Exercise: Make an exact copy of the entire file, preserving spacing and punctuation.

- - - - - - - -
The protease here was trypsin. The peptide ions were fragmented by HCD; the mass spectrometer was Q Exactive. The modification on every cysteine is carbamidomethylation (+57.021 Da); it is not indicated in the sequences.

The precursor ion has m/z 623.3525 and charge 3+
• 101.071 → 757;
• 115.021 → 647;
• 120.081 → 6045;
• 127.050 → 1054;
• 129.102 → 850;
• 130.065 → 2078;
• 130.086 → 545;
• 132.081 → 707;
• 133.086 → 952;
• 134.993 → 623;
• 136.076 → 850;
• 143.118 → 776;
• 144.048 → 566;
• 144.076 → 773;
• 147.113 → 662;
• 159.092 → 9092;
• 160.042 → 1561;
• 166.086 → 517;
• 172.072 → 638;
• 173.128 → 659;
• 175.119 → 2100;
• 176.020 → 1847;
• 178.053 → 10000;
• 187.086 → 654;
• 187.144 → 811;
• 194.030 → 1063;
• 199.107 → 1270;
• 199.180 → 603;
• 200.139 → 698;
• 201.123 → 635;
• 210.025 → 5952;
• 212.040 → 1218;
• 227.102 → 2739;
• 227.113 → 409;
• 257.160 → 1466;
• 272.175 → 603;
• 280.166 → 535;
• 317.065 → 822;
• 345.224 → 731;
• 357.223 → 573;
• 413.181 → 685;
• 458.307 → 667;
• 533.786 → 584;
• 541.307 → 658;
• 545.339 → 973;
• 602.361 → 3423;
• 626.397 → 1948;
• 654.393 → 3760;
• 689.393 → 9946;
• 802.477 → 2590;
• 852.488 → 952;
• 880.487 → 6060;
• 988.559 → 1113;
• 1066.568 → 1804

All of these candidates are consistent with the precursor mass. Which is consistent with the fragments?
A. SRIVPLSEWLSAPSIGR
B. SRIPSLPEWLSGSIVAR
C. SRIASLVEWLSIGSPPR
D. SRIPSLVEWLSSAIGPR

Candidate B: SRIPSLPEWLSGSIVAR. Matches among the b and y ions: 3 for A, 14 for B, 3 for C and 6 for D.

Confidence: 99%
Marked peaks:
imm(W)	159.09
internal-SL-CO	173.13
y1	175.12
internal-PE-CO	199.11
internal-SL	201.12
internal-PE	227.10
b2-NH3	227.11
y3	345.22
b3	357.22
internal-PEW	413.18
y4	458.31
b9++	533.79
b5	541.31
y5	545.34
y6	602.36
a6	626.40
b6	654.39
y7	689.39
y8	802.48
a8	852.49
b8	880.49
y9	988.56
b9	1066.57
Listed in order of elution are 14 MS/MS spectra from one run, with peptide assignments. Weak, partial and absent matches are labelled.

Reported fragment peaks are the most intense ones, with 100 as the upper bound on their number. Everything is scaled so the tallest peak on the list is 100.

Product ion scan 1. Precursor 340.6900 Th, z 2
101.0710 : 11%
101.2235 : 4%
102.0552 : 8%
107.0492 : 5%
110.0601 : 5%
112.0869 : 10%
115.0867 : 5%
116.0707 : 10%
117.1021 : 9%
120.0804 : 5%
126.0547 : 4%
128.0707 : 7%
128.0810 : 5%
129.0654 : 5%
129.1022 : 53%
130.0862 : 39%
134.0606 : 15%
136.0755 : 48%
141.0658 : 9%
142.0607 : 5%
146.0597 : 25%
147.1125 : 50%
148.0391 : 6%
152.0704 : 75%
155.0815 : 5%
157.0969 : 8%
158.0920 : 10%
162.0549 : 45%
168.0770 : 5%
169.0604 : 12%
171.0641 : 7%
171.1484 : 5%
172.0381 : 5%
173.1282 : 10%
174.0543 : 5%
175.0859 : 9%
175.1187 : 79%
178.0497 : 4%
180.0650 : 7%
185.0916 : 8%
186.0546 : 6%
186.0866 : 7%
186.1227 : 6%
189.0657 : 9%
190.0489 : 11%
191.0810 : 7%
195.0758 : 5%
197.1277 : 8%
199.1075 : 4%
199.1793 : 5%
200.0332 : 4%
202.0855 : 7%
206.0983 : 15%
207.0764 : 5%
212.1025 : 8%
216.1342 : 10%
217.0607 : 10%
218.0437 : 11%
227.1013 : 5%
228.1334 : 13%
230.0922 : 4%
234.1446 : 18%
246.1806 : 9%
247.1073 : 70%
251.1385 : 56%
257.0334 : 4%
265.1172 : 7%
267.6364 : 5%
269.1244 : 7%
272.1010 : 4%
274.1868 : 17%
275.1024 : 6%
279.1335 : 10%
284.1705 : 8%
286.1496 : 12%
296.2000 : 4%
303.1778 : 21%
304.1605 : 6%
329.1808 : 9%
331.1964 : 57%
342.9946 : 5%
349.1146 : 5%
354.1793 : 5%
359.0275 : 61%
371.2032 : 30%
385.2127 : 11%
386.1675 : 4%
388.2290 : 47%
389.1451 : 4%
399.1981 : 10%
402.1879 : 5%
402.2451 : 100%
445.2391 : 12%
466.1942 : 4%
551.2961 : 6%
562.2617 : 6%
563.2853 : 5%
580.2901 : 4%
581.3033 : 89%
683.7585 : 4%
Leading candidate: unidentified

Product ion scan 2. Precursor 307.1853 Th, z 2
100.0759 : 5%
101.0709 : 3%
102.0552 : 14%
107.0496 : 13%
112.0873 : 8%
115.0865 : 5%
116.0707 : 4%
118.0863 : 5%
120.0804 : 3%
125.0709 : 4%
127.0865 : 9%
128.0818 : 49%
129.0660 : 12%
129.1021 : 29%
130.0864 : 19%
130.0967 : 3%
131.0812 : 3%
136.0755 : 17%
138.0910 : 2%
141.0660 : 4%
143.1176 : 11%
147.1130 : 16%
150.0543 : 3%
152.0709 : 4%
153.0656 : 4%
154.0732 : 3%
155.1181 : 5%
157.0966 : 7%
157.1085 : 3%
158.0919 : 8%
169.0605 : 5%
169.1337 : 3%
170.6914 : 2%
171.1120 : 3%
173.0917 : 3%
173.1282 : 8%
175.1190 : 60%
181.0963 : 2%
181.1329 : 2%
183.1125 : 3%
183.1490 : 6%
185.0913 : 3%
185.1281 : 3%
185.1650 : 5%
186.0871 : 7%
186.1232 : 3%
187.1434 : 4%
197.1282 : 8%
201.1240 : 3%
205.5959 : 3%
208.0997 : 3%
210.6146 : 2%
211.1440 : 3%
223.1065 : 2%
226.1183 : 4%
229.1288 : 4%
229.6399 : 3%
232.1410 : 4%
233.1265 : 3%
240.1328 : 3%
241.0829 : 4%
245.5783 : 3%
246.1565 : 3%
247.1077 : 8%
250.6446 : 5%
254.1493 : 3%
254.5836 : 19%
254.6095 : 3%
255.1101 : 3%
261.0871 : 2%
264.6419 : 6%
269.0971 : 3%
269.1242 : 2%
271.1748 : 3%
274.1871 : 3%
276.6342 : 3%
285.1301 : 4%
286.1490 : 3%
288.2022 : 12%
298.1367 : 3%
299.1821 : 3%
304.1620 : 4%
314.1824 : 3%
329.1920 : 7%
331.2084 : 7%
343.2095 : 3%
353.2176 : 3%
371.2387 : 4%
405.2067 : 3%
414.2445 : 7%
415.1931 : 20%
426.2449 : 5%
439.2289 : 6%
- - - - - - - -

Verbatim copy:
The protease here was trypsin. The peptide ions were fragmented by HCD; the mass spectrometer was Q Exactive. The modification on every cysteine is carbamidomethylation (+57.021 Da); it is not indicated in the sequences.

The precursor ion has m/z 623.3525 and charge 3+
• 101.071 → 757;
• 115.021 → 647;
• 120.081 → 6045;
• 127.050 → 1054;
• 129.102 → 850;
• 130.065 → 2078;
• 130.086 → 545;
• 132.081 → 707;
• 133.086 → 952;
• 134.993 → 623;
• 136.076 → 850;
• 143.118 → 776;
• 144.048 → 566;
• 144.076 → 773;
• 147.113 → 662;
• 159.092 → 9092;
• 160.042 → 1561;
• 166.086 → 517;
• 172.072 → 638;
• 173.128 → 659;
• 175.119 → 2100;
• 176.020 → 1847;
• 178.053 → 10000;
• 187.086 → 654;
• 187.144 → 811;
• 194.030 → 1063;
• 199.107 → 1270;
• 199.180 → 603;
• 200.139 → 698;
• 201.123 → 635;
• 210.025 → 5952;
• 212.040 → 1218;
• 227.102 → 2739;
• 227.113 → 409;
• 257.160 → 1466;
• 272.175 → 603;
• 280.166 → 535;
• 317.065 → 822;
• 345.224 → 731;
• 357.223 → 573;
• 413.181 → 685;
• 458.307 → 667;
• 533.786 → 584;
• 541.307 → 658;
• 545.339 → 973;
• 602.361 → 3423;
• 626.397 → 1948;
• 654.393 → 3760;
• 689.393 → 9946;
• 802.477 → 2590;
• 852.488 → 952;
• 880.487 → 6060;
• 988.559 → 1113;
• 1066.568 → 1804

All of these candidates are consistent with the precursor mass. Which is consistent with the fragments?
A. SRIVPLSEWLSAPSIGR
B. SRIPSLPEWLSGSIVAR
C. SRIASLVEWLSIGSPPR
D. SRIPSLVEWLSSAIGPR

Candidate B: SRIPSLPEWLSGSIVAR. Matches among the b and y ions: 3 for A, 14 for B, 3 for C and 6 for D.

Confidence: 99%
Marked peaks:
imm(W)	159.09
internal-SL-CO	173.13
y1	175.12
internal-PE-CO	199.11
internal-SL	201.12
internal-PE	227.10
b2-NH3	227.11
y3	345.22
b3	357.22
internal-PEW	413.18
y4	458.31
b9++	533.79
b5	541.31
y5	545.34
y6	602.36
a6	626.40
b6	654.39
y7	689.39
y8	802.48
a8	852.49
b8	880.49
y9	988.56
b9	1066.57
Listed in order of elution are 14 MS/MS spectra from one run, with peptide assignments. Weak, partial and absent matches are labelled.

Reported fragment peaks are the most intense ones, with 100 as the upper bound on their number. Everything is scaled so the tallest peak on the list is 100.

Product ion scan 1. Precursor 340.6900 Th, z 2
101.0710 : 11%
101.2235 : 4%
102.0552 : 8%
107.0492 : 5%
110.0601 : 5%
112.0869 : 10%
115.0867 : 5%
116.0707 : 10%
117.1021 : 9%
120.0804 : 5%
126.0547 : 4%
128.0707 : 7%
128.0810 : 5%
129.0654 : 5%
129.1022 : 53%
130.0862 : 39%
134.0606 : 15%
136.0755 : 48%
141.0658 : 9%
142.0607 : 5%
146.0597 : 25%
147.1125 : 50%
148.0391 : 6%
152.0704 : 75%
155.0815 : 5%
157.0969 : 8%
158.0920 : 10%
162.0549 : 45%
168.0770 : 5%
169.0604 : 12%
171.0641 : 7%
171.1484 : 5%
172.0381 : 5%
173.1282 : 10%
174.0543 : 5%
175.0859 : 9%
175.1187 : 79%
178.0497 : 4%
180.0650 : 7%
185.0916 : 8%
186.0546 : 6%
186.0866 : 7%
186.1227 : 6%
189.0657 : 9%
190.0489 : 11%
191.0810 : 7%
195.0758 : 5%
197.1277 : 8%
199.1075 : 4%
199.1793 : 5%
200.0332 : 4%
202.0855 : 7%
206.0983 : 15%
207.0764 : 5%
212.1025 : 8%
216.1342 : 10%
217.0607 : 10%
218.0437 : 11%
227.1013 : 5%
228.1334 : 13%
230.0922 : 4%
234.1446 : 18%
246.1806 : 9%
247.1073 : 70%
251.1385 : 56%
257.0334 : 4%
265.1172 : 7%
267.6364 : 5%
269.1244 : 7%
272.1010 : 4%
274.1868 : 17%
275.1024 : 6%
279.1335 : 10%
284.1705 : 8%
286.1496 : 12%
296.2000 : 4%
303.1778 : 21%
304.1605 : 6%
329.1808 : 9%
331.1964 : 57%
342.9946 : 5%
349.1146 : 5%
354.1793 : 5%
359.0275 : 61%
371.2032 : 30%
385.2127 : 11%
386.1675 : 4%
388.2290 : 47%
389.1451 : 4%
399.1981 : 10%
402.1879 : 5%
402.2451 : 100%
445.2391 : 12%
466.1942 : 4%
551.2961 : 6%
562.2617 : 6%
563.2853 : 5%
580.2901 : 4%
581.3033 : 89%
683.7585 : 4%
Leading candidate: unidentified

Product ion scan 2. Precursor 307.1853 Th, z 2
100.0759 : 5%
101.0709 : 3%
102.0552 : 14%
107.0496 : 13%
112.0873 : 8%
115.0865 : 5%
116.0707 : 4%
118.0863 : 5%
120.0804 : 3%
125.0709 : 4%
127.0865 : 9%
128.0818 : 49%
129.0660 : 12%
129.1021 : 29%
130.0864 : 19%
130.0967 : 3%
131.0812 : 3%
136.0755 : 17%
138.0910 : 2%
141.0660 : 4%
143.1176 : 11%
147.1130 : 16%
150.0543 : 3%
152.0709 : 4%
153.0656 : 4%
154.0732 : 3%
155.1181 : 5%
157.0966 : 7%
157.1085 : 3%
158.0919 : 8%
169.0605 : 5%
169.1337 : 3%
170.6914 : 2%
171.1120 : 3%
173.0917 : 3%
173.1282 : 8%
175.1190 : 60%
181.0963 : 2%
181.1329 : 2%
183.1125 : 3%
183.1490 : 6%
185.0913 : 3%
185.1281 : 3%
185.1650 : 5%
186.0871 : 7%
186.1232 : 3%
187.1434 : 4%
197.1282 : 8%
201.1240 : 3%
205.5959 : 3%
208.0997 : 3%
210.6146 : 2%
211.1440 : 3%
223.1065 : 2%
226.1183 : 4%
229.1288 : 4%
229.6399 : 3%
232.1410 : 4%
233.1265 : 3%
240.1328 : 3%
241.0829 : 4%
245.5783 : 3%
246.1565 : 3%
247.1077 : 8%
250.6446 : 5%
254.1493 : 3%
254.5836 : 19%
254.6095 : 3%
255.1101 : 3%
261.0871 : 2%
264.6419 : 6%
269.0971 : 3%
269.1242 : 2%
271.1748 : 3%
274.1871 : 3%
276.6342 : 3%
285.1301 : 4%
286.1490 : 3%
288.2022 : 12%
298.1367 : 3%
299.1821 : 3%
304.1620 : 4%
314.1824 : 3%
329.1920 : 7%
331.2084 : 7%
343.2095 : 3%
353.2176 : 3%
371.2387 : 4%
405.2067 : 3%
414.2445 : 7%
415.1931 : 20%
426.2449 : 5%
439.2289 : 6%